Differential neuroethological effects of aversive and appetitive reinforcing stimuli on associative learning in Lymnaea stagnalis

Satoshi Kojima, Mari Yamanaka, Yutaka Fujito, Etsuro Ito*

*Corresponding author for this work

Research output: Contribution to journalArticlepeer-review

82 Citations (Scopus)


It is necessary to determine whether, in the same species and for the same behavior, aversive and appetitive conditioning yield different strengths and periods of either acquisition or retention. To this end, we first examined the effects of various chemo-sensory and physical stimuli on feeding and avoidance behavioral responses in the pond snail, Lymnaea stagnalis. Then, using these findings, we constructed classical-conditioning paradigms with aversive and appetitive stimuli. In the aversive conditioning paradigm, an appetitive stimulus (sucrose), which increased the feeding response, was paired with an aversive stimulus (KCl, quinidine sulfate or electric shock), which inhibited the feeding behavior. Upon presentation of KCl, the first type of aversive conditioning, which is generally called "taste-aversion learning with cessation of feeding response", was acquired quickly and persisted for up to a month. When using a noxious stimulus (quinidine sulfate or electric shock) inducing pain we additionally found the second type of aversive conditioning, in which the previously appetitive stimulus (sucrose) not only failed to increase the feeding response, but came to elicit an avoidance response. This second type conditioning took longer to acquire and persisted for a shorter period of time than the first type. On the other hand, the appetitive conditioning paradigm paired a neutral stimulus (vibratory) with an appetitive stimulus (sucrose). The strength and period for acquisition and retention of this appetitive learned response were very similar to those of the second type aversive conditioning but not to the first one. On the basis of these behavioral analyses, the neuronal mechanisms of the two types of aversive and appetitive conditioning were discussed.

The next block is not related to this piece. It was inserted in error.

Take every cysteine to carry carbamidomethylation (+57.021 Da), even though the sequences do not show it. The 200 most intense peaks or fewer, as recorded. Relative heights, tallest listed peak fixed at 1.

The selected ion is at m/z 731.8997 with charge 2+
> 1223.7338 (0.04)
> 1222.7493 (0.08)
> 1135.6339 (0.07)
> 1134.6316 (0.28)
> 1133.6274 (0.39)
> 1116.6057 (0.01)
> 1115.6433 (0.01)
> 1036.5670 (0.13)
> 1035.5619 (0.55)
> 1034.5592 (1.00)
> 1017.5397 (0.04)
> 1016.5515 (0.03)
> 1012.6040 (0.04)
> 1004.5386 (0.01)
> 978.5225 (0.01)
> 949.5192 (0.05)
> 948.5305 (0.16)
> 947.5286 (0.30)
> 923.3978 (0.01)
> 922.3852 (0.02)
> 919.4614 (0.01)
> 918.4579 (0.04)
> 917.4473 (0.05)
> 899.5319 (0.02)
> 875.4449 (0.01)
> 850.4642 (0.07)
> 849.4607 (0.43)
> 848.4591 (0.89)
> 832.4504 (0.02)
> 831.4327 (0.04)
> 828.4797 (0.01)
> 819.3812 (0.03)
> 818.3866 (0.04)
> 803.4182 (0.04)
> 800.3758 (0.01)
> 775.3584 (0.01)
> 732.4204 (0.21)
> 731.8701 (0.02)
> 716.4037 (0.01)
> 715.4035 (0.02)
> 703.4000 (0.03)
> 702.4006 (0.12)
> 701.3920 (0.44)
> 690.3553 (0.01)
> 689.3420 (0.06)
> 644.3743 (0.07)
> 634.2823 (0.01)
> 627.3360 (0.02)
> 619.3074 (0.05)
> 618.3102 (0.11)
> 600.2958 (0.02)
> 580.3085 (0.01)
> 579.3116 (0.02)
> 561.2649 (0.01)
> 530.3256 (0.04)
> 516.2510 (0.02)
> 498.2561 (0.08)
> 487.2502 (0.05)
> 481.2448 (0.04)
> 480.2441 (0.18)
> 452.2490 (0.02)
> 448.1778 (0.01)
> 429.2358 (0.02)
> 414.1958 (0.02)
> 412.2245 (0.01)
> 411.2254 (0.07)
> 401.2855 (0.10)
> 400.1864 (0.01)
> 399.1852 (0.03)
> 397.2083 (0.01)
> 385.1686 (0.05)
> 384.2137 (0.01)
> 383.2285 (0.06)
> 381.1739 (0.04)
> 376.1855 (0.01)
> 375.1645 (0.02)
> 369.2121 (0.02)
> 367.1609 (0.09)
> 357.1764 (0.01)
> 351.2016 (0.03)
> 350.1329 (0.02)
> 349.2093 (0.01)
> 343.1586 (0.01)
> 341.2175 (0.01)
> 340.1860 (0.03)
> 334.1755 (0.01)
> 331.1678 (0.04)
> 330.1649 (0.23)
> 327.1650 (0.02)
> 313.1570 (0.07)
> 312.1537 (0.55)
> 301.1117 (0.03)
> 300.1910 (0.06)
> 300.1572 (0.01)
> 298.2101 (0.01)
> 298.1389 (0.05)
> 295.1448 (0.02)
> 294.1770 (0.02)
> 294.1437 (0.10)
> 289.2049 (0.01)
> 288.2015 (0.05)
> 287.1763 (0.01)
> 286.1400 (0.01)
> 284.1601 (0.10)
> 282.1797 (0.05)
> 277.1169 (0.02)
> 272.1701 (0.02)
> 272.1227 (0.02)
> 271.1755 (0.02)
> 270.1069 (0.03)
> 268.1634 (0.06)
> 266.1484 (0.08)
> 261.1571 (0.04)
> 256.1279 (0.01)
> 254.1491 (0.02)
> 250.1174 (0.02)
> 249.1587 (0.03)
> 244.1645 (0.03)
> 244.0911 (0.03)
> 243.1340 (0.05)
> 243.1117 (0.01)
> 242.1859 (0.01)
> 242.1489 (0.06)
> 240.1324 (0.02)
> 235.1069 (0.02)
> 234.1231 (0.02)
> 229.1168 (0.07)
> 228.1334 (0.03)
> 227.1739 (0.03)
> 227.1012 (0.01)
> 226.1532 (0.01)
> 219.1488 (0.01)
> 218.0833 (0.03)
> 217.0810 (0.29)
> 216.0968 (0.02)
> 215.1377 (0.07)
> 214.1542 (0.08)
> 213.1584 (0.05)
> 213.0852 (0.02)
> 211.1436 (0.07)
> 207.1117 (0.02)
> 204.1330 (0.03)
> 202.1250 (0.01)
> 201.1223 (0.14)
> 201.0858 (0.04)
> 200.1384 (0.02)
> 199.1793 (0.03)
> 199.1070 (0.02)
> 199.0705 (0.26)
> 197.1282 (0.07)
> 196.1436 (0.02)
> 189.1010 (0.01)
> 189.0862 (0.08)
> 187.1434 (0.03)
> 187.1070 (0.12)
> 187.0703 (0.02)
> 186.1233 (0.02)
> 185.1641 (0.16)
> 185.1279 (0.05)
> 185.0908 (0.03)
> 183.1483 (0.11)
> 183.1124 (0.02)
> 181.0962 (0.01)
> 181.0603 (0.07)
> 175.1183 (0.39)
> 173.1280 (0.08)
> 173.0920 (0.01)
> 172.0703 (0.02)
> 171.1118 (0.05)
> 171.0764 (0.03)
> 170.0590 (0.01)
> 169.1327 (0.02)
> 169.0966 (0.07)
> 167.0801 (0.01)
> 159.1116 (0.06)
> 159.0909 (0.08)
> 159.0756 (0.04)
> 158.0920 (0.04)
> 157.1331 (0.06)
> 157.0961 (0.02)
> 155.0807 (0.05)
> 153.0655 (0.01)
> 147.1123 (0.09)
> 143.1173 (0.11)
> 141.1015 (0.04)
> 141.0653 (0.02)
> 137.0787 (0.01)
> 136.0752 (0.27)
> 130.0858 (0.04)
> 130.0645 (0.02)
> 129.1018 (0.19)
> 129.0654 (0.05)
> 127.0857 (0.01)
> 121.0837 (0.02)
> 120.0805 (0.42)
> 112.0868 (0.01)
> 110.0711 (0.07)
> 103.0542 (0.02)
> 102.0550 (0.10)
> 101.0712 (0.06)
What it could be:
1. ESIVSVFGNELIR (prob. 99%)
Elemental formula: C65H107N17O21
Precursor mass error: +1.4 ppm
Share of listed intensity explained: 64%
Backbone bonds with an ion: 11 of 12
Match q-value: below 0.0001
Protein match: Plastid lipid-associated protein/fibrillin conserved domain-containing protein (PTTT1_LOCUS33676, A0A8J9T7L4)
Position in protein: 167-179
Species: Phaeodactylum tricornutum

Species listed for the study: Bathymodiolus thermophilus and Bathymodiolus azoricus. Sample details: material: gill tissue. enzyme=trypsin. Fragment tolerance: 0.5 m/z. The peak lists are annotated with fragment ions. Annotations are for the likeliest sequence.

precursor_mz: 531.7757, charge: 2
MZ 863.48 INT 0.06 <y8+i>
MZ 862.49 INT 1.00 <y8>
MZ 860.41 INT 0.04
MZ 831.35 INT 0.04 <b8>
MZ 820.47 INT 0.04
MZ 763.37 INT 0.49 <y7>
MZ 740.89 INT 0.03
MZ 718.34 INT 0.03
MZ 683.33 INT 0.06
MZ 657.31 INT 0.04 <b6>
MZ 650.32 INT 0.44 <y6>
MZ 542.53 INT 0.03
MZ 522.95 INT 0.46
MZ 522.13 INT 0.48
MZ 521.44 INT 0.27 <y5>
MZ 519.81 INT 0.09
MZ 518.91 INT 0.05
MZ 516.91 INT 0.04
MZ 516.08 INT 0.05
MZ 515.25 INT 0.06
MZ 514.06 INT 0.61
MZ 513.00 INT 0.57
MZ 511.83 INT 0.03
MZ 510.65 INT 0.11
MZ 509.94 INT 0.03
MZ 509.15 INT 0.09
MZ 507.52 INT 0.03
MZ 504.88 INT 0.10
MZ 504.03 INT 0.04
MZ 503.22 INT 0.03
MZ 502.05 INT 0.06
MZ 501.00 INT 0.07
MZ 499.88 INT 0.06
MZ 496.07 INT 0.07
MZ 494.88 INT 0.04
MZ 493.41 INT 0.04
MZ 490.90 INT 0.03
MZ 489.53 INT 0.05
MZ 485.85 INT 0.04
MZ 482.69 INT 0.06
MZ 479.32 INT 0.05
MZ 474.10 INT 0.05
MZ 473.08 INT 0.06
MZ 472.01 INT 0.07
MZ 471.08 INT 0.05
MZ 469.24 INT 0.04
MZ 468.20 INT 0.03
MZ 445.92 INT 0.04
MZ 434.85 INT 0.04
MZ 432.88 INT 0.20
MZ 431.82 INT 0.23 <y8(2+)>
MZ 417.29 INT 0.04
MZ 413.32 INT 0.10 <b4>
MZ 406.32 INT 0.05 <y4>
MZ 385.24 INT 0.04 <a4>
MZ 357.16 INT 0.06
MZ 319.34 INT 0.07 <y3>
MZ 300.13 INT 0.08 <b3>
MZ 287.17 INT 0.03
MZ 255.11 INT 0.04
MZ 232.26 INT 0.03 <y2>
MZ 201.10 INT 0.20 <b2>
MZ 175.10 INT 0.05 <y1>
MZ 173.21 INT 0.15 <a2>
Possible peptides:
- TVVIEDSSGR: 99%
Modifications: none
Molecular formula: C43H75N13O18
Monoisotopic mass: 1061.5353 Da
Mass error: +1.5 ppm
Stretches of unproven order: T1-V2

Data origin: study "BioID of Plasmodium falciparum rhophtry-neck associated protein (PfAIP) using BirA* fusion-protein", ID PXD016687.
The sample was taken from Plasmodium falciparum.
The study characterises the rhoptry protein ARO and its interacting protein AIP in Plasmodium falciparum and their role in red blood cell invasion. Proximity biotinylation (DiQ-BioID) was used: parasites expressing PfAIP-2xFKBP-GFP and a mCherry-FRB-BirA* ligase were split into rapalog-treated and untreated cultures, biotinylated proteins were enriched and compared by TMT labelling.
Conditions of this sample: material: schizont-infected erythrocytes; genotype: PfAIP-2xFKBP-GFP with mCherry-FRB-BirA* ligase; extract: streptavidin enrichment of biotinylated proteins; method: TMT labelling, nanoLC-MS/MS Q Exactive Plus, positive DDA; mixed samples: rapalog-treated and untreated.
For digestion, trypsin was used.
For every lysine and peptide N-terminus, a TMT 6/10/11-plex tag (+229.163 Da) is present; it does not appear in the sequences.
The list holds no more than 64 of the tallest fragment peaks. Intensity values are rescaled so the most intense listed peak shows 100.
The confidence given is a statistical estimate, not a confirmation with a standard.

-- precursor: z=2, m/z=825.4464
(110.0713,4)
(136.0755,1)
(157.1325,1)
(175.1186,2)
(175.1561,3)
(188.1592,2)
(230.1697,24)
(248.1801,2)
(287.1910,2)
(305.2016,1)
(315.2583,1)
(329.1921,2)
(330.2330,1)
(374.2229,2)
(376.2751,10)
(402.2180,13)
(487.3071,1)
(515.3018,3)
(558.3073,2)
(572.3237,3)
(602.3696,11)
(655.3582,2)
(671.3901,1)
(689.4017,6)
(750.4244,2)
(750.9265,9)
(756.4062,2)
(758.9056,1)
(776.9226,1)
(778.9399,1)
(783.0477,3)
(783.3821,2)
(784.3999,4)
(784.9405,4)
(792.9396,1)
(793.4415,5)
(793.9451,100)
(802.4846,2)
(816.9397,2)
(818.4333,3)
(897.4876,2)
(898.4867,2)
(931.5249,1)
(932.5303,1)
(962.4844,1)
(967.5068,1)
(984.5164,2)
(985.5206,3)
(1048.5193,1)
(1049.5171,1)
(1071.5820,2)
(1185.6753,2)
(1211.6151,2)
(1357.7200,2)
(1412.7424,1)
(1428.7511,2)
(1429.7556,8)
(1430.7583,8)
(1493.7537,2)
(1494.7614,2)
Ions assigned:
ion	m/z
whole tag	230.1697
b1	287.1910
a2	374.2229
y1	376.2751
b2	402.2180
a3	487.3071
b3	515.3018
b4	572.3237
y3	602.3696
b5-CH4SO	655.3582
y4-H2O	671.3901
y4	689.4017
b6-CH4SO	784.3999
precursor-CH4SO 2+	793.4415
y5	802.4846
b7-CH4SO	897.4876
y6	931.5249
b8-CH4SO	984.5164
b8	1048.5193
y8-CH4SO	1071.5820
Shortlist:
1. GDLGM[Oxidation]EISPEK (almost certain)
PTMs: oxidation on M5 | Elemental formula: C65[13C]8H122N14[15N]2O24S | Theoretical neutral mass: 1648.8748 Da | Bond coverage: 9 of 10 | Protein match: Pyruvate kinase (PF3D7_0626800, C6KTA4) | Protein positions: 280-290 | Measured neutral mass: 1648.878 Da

Original languageEnglish
Pages (from-to)803-812
Number of pages10
JournalZoological Science
Issue number6
Publication statusPublished - 1996 Dec
Externally publishedYes

ASJC Scopus subject areas

  • Animal Science and Zoology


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